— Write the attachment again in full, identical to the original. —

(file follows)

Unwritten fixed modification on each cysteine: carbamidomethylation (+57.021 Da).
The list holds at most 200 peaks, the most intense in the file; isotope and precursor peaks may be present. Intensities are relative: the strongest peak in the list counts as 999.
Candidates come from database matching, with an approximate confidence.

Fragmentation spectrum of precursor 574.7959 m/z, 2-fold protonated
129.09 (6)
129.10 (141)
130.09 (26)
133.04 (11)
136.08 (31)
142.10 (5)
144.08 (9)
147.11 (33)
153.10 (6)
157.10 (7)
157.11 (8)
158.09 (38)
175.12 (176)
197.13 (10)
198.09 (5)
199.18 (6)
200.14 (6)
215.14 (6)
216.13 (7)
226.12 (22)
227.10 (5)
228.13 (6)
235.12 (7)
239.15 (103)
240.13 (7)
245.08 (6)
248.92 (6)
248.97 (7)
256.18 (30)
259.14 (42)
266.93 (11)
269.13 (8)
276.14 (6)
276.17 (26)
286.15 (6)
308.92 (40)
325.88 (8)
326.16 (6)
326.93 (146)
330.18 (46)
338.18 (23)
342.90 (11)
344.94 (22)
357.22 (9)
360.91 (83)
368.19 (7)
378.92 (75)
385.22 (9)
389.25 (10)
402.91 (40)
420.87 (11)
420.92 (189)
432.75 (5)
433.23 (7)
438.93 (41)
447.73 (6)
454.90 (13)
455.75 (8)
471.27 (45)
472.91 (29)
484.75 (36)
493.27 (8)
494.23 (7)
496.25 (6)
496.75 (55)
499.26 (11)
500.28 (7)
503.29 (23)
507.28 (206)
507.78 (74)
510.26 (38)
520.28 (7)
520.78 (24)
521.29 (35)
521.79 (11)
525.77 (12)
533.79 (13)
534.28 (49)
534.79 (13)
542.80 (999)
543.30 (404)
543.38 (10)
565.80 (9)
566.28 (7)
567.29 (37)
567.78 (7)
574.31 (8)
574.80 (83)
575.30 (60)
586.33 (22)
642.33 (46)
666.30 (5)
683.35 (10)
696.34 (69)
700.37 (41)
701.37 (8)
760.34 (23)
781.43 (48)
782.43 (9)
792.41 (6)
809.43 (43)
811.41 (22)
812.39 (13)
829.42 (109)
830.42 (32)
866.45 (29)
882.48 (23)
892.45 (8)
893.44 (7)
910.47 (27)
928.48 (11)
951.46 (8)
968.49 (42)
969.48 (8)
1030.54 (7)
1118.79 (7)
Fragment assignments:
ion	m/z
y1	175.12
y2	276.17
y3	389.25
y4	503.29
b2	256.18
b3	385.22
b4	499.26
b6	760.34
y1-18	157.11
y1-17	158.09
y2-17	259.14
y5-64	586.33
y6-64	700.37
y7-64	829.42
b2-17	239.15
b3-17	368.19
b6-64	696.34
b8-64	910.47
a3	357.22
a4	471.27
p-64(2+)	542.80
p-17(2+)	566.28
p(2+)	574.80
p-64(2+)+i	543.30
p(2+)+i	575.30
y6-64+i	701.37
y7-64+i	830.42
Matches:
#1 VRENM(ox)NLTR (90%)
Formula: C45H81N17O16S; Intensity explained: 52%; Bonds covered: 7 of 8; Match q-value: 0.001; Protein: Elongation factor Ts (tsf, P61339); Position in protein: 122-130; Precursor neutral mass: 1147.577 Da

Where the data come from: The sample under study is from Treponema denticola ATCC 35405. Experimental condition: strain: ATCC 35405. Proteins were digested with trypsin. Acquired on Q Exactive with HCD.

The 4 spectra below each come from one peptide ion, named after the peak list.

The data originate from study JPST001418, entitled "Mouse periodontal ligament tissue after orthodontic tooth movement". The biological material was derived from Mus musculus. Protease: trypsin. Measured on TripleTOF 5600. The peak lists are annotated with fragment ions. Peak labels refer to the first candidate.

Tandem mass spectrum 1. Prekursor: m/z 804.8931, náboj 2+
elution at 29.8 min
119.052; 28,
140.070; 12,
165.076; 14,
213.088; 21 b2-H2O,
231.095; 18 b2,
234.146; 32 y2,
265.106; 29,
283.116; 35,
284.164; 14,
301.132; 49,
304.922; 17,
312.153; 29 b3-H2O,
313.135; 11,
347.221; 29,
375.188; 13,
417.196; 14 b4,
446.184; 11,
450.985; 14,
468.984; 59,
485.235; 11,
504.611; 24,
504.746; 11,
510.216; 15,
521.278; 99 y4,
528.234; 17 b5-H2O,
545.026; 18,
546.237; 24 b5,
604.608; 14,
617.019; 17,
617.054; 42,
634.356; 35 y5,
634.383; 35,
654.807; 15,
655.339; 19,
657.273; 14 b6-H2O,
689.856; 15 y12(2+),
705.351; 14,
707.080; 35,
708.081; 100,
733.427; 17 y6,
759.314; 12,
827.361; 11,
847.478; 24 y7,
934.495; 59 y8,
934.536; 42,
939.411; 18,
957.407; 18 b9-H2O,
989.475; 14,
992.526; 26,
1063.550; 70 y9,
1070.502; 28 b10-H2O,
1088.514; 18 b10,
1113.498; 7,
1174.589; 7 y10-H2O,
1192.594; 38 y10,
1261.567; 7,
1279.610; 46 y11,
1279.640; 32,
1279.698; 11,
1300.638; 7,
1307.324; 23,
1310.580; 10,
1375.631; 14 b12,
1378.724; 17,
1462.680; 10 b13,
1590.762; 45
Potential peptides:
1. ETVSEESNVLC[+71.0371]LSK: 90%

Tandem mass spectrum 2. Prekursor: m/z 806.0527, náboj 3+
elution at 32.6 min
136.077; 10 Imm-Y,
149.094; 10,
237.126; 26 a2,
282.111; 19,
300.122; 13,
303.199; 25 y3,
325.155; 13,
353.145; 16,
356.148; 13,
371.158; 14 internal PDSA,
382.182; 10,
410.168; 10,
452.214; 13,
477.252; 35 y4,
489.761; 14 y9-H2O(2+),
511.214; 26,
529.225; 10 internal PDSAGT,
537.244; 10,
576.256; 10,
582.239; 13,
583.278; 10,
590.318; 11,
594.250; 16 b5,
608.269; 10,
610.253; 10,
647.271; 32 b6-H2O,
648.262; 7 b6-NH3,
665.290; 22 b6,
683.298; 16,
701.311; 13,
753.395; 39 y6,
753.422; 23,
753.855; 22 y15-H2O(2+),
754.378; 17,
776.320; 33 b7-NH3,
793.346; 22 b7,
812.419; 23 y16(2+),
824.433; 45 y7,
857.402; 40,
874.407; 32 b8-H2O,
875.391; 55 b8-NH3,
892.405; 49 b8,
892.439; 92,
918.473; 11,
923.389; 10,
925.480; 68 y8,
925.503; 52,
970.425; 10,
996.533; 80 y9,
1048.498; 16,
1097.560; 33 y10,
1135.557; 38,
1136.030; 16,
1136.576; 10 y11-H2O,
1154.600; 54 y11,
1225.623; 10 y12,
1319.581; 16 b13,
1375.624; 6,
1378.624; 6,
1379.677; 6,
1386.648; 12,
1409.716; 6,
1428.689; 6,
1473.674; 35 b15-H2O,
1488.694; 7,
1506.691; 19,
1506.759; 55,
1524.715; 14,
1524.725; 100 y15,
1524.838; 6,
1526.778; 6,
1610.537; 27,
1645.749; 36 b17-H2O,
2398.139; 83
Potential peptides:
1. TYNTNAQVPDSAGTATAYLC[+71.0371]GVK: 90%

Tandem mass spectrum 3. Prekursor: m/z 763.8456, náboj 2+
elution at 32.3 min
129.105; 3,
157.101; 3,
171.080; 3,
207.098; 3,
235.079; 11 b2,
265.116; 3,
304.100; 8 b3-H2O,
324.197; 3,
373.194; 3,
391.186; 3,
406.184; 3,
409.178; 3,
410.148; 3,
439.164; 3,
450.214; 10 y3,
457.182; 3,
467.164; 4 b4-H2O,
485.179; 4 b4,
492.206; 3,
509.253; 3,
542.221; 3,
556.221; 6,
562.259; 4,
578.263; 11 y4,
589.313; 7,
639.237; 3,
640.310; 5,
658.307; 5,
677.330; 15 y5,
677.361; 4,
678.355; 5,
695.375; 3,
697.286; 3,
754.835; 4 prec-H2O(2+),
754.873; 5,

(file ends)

Unwritten fixed modification on each cysteine: carbamidomethylation (+57.021 Da).
The list holds at most 200 peaks, the most intense in the file; isotope and precursor peaks may be present. Intensities are relative: the strongest peak in the list counts as 999.
Candidates come from database matching, with an approximate confidence.

Fragmentation spectrum of precursor 574.7959 m/z, 2-fold protonated
129.09 (6)
129.10 (141)
130.09 (26)
133.04 (11)
136.08 (31)
142.10 (5)
144.08 (9)
147.11 (33)
153.10 (6)
157.10 (7)
157.11 (8)
158.09 (38)
175.12 (176)
197.13 (10)
198.09 (5)
199.18 (6)
200.14 (6)
215.14 (6)
216.13 (7)
226.12 (22)
227.10 (5)
228.13 (6)
235.12 (7)
239.15 (103)
240.13 (7)
245.08 (6)
248.92 (6)
248.97 (7)
256.18 (30)
259.14 (42)
266.93 (11)
269.13 (8)
276.14 (6)
276.17 (26)
286.15 (6)
308.92 (40)
325.88 (8)
326.16 (6)
326.93 (146)
330.18 (46)
338.18 (23)
342.90 (11)
344.94 (22)
357.22 (9)
360.91 (83)
368.19 (7)
378.92 (75)
385.22 (9)
389.25 (10)
402.91 (40)
420.87 (11)
420.92 (189)
432.75 (5)
433.23 (7)
438.93 (41)
447.73 (6)
454.90 (13)
455.75 (8)
471.27 (45)
472.91 (29)
484.75 (36)
493.27 (8)
494.23 (7)
496.25 (6)
496.75 (55)
499.26 (11)
500.28 (7)
503.29 (23)
507.28 (206)
507.78 (74)
510.26 (38)
520.28 (7)
520.78 (24)
521.29 (35)
521.79 (11)
525.77 (12)
533.79 (13)
534.28 (49)
534.79 (13)
542.80 (999)
543.30 (404)
543.38 (10)
565.80 (9)
566.28 (7)
567.29 (37)
567.78 (7)
574.31 (8)
574.80 (83)
575.30 (60)
586.33 (22)
642.33 (46)
666.30 (5)
683.35 (10)
696.34 (69)
700.37 (41)
701.37 (8)
760.34 (23)
781.43 (48)
782.43 (9)
792.41 (6)
809.43 (43)
811.41 (22)
812.39 (13)
829.42 (109)
830.42 (32)
866.45 (29)
882.48 (23)
892.45 (8)
893.44 (7)
910.47 (27)
928.48 (11)
951.46 (8)
968.49 (42)
969.48 (8)
1030.54 (7)
1118.79 (7)
Fragment assignments:
ion	m/z
y1	175.12
y2	276.17
y3	389.25
y4	503.29
b2	256.18
b3	385.22
b4	499.26
b6	760.34
y1-18	157.11
y1-17	158.09
y2-17	259.14
y5-64	586.33
y6-64	700.37
y7-64	829.42
b2-17	239.15
b3-17	368.19
b6-64	696.34
b8-64	910.47
a3	357.22
a4	471.27
p-64(2+)	542.80
p-17(2+)	566.28
p(2+)	574.80
p-64(2+)+i	543.30
p(2+)+i	575.30
y6-64+i	701.37
y7-64+i	830.42
Matches:
#1 VRENM(ox)NLTR (90%)
Formula: C45H81N17O16S; Intensity explained: 52%; Bonds covered: 7 of 8; Match q-value: 0.001; Protein: Elongation factor Ts (tsf, P61339); Position in protein: 122-130; Precursor neutral mass: 1147.577 Da

Where the data come from: The sample under study is from Treponema denticola ATCC 35405. Experimental condition: strain: ATCC 35405. Proteins were digested with trypsin. Acquired on Q Exactive with HCD.

The 4 spectra below each come from one peptide ion, named after the peak list.

The data originate from study JPST001418, entitled "Mouse periodontal ligament tissue after orthodontic tooth movement". The biological material was derived from Mus musculus. Protease: trypsin. Measured on TripleTOF 5600. The peak lists are annotated with fragment ions. Peak labels refer to the first candidate.

Tandem mass spectrum 1. Prekursor: m/z 804.8931, náboj 2+
elution at 29.8 min
119.052; 28,
140.070; 12,
165.076; 14,
213.088; 21 b2-H2O,
231.095; 18 b2,
234.146; 32 y2,
265.106; 29,
283.116; 35,
284.164; 14,
301.132; 49,
304.922; 17,
312.153; 29 b3-H2O,
313.135; 11,
347.221; 29,
375.188; 13,
417.196; 14 b4,
446.184; 11,
450.985; 14,
468.984; 59,
485.235; 11,
504.611; 24,
504.746; 11,
510.216; 15,
521.278; 99 y4,
528.234; 17 b5-H2O,
545.026; 18,
546.237; 24 b5,
604.608; 14,
617.019; 17,
617.054; 42,
634.356; 35 y5,
634.383; 35,
654.807; 15,
655.339; 19,
657.273; 14 b6-H2O,
689.856; 15 y12(2+),
705.351; 14,
707.080; 35,
708.081; 100,
733.427; 17 y6,
759.314; 12,
827.361; 11,
847.478; 24 y7,
934.495; 59 y8,
934.536; 42,
939.411; 18,
957.407; 18 b9-H2O,
989.475; 14,
992.526; 26,
1063.550; 70 y9,
1070.502; 28 b10-H2O,
1088.514; 18 b10,
1113.498; 7,
1174.589; 7 y10-H2O,
1192.594; 38 y10,
1261.567; 7,
1279.610; 46 y11,
1279.640; 32,
1279.698; 11,
1300.638; 7,
1307.324; 23,
1310.580; 10,
1375.631; 14 b12,
1378.724; 17,
1462.680; 10 b13,
1590.762; 45
Potential peptides:
1. ETVSEESNVLC[+71.0371]LSK: 90%

Tandem mass spectrum 2. Prekursor: m/z 806.0527, náboj 3+
elution at 32.6 min
136.077; 10 Imm-Y,
149.094; 10,
237.126; 26 a2,
282.111; 19,
300.122; 13,
303.199; 25 y3,
325.155; 13,
353.145; 16,
356.148; 13,
371.158; 14 internal PDSA,
382.182; 10,
410.168; 10,
452.214; 13,
477.252; 35 y4,
489.761; 14 y9-H2O(2+),
511.214; 26,
529.225; 10 internal PDSAGT,
537.244; 10,
576.256; 10,
582.239; 13,
583.278; 10,
590.318; 11,
594.250; 16 b5,
608.269; 10,
610.253; 10,
647.271; 32 b6-H2O,
648.262; 7 b6-NH3,
665.290; 22 b6,
683.298; 16,
701.311; 13,
753.395; 39 y6,
753.422; 23,
753.855; 22 y15-H2O(2+),
754.378; 17,
776.320; 33 b7-NH3,
793.346; 22 b7,
812.419; 23 y16(2+),
824.433; 45 y7,
857.402; 40,
874.407; 32 b8-H2O,
875.391; 55 b8-NH3,
892.405; 49 b8,
892.439; 92,
918.473; 11,
923.389; 10,
925.480; 68 y8,
925.503; 52,
970.425; 10,
996.533; 80 y9,
1048.498; 16,
1097.560; 33 y10,
1135.557; 38,
1136.030; 16,
1136.576; 10 y11-H2O,
1154.600; 54 y11,
1225.623; 10 y12,
1319.581; 16 b13,
1375.624; 6,
1378.624; 6,
1379.677; 6,
1386.648; 12,
1409.716; 6,
1428.689; 6,
1473.674; 35 b15-H2O,
1488.694; 7,
1506.691; 19,
1506.759; 55,
1524.715; 14,
1524.725; 100 y15,
1524.838; 6,
1526.778; 6,
1610.537; 27,
1645.749; 36 b17-H2O,
2398.139; 83
Potential peptides:
1. TYNTNAQVPDSAGTATAYLC[+71.0371]GVK: 90%

Tandem mass spectrum 3. Prekursor: m/z 763.8456, náboj 2+
elution at 32.3 min
129.105; 3,
157.101; 3,
171.080; 3,
207.098; 3,
235.079; 11 b2,
265.116; 3,
304.100; 8 b3-H2O,
324.197; 3,
373.194; 3,
391.186; 3,
406.184; 3,
409.178; 3,
410.148; 3,
439.164; 3,
450.214; 10 y3,
457.182; 3,
467.164; 4 b4-H2O,
485.179; 4 b4,
492.206; 3,
509.253; 3,
542.221; 3,
556.221; 6,
562.259; 4,
578.263; 11 y4,
589.313; 7,
639.237; 3,
640.310; 5,
658.307; 5,
677.330; 15 y5,
677.361; 4,
678.355; 5,
695.375; 3,
697.286; 3,
754.835; 4 prec-H2O(2+),
754.873; 5,